from The American Heritage® Dictionary of the English Language, 4th Edition
- n. Vulgarity.
- n. A crudely indecent word or phrase; an obscenity.
- n. A word, phrase, or manner of expression used chiefly by uneducated people.
from Wiktionary, Creative Commons Attribution/Share-Alike License
- n. A word or term that is considered offensive or vulgar.
- n. A spelling, word, or phrase used in common speech that is considered improper or incorrect for formal communication.
from the GNU version of the Collaborative International Dictionary of English
- n. Grossness; rudeness; vulgarity.
- n. A vulgar phrase or expression.
from The Century Dictionary and Cyclopedia
- n. Coarseness, rudeness, or grossness of manners; vulgarity; commonness.
- n. A phrase or expression used only in common colloquial, especially in coarse, speech.
from WordNet 3.0 Copyright 2006 by Princeton University. All rights reserved.
- n. the quality of lacking taste and refinement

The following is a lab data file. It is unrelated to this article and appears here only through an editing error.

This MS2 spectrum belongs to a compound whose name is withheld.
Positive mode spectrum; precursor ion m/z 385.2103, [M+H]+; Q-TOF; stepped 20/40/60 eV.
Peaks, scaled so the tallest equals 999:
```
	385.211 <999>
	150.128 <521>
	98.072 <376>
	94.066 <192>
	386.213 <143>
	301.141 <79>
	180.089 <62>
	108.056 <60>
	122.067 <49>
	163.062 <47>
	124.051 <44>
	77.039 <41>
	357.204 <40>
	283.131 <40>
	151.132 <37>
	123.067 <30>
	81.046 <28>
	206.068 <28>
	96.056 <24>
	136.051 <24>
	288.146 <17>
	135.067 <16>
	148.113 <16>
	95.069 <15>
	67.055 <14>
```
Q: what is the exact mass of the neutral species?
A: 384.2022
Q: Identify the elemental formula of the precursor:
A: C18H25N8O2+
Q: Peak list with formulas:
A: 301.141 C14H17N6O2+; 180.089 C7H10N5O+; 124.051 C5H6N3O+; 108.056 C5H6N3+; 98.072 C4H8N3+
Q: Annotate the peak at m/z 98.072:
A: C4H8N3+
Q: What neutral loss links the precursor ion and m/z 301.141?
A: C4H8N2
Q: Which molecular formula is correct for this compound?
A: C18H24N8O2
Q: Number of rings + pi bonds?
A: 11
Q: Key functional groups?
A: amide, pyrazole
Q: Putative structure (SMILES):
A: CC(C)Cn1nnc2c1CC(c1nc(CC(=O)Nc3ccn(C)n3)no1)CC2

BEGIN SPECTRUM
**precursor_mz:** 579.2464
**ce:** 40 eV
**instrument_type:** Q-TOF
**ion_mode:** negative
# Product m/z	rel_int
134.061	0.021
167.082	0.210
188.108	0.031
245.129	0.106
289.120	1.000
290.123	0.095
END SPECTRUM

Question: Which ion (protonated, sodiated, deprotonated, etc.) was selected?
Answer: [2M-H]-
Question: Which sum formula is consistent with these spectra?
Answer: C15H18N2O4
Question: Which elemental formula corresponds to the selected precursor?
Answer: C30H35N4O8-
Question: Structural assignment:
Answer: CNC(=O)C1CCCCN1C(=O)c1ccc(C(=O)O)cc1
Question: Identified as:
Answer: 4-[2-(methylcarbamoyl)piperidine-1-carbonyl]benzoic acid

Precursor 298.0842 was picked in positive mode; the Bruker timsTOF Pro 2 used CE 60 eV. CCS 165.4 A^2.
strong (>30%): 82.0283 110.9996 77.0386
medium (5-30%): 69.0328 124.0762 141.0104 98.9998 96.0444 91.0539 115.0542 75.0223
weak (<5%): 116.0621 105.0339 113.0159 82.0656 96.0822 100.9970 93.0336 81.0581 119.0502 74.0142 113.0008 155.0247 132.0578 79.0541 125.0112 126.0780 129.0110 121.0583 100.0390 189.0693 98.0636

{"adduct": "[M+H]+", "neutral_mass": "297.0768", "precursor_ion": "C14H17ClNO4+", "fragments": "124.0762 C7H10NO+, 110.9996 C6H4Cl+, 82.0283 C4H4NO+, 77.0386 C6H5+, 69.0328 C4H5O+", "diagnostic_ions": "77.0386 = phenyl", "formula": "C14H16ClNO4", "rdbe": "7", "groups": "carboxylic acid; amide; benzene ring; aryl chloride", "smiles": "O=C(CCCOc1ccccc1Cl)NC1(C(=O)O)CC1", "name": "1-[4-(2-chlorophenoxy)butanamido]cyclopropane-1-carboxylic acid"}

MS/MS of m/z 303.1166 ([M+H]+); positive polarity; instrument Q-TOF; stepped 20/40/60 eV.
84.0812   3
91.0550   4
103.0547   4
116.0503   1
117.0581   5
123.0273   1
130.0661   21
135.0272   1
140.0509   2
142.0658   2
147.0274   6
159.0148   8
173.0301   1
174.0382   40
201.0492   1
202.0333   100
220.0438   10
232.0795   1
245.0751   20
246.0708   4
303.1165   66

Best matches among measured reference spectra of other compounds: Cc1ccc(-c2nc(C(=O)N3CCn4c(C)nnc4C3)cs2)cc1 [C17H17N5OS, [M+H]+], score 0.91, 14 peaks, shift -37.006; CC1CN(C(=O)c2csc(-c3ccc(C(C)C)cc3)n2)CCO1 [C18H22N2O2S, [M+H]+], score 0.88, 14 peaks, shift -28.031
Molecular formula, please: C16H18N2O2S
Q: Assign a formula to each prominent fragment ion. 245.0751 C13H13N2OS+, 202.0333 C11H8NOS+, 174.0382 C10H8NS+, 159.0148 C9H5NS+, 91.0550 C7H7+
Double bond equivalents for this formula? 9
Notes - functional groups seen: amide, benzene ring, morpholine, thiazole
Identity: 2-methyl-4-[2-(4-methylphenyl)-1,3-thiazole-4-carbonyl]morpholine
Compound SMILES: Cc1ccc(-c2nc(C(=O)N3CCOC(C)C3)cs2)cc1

- n. an offensive or indecent word or phrase
Sorry, no etymologies found.
To use a vulgarism which is stripped of its vulgarity if employed reverently, as I would do it -- we know where to have Him.
Just because Dawg is a jerk does not make Chiapas a "sak-o-xit", a poorly phrased vulgarism if there ever was one.
“Sarah Palin is a [sexual vulgarism deleted]” — good one!
To the points about “Black Hole” as a name for a Gravitational Singularity and its surrounding event horizon: I have heard tell that one objection to the term was that it translated into a French vulgarism for vagina.
If the Board of Education wants its teachers to instruct adolescents about HIV using Latinism of the academy, excluding vulgarism of the street, it should tell them so, plainly.
When a shock jock uses the word coger, does it mean "take hold of," as it does in Madrid, or is it a vulgarism for copulating, as in Buenos Aires?
Chief Justice John Roberts asked how the FCC justified punishing some programs for airing a fleeting expletive, while clearing the CBS "Early Show" when it broadcast a vulgarism uttered by a reality-show contestant.
He says that those who hear the vulgarism subliminally consider the literal meaning very briefly, "but then ignore it," he says.
Using a vulgarism, he asks, "What am I doing it for?"
But (if I may use a vulgarism) one swallow makes no summer: five righteous were formerly necessary to save a city, and they could not be found; so, till I find four more such righteous widows as yourself, I shall entertain my former notions of widowhood in general.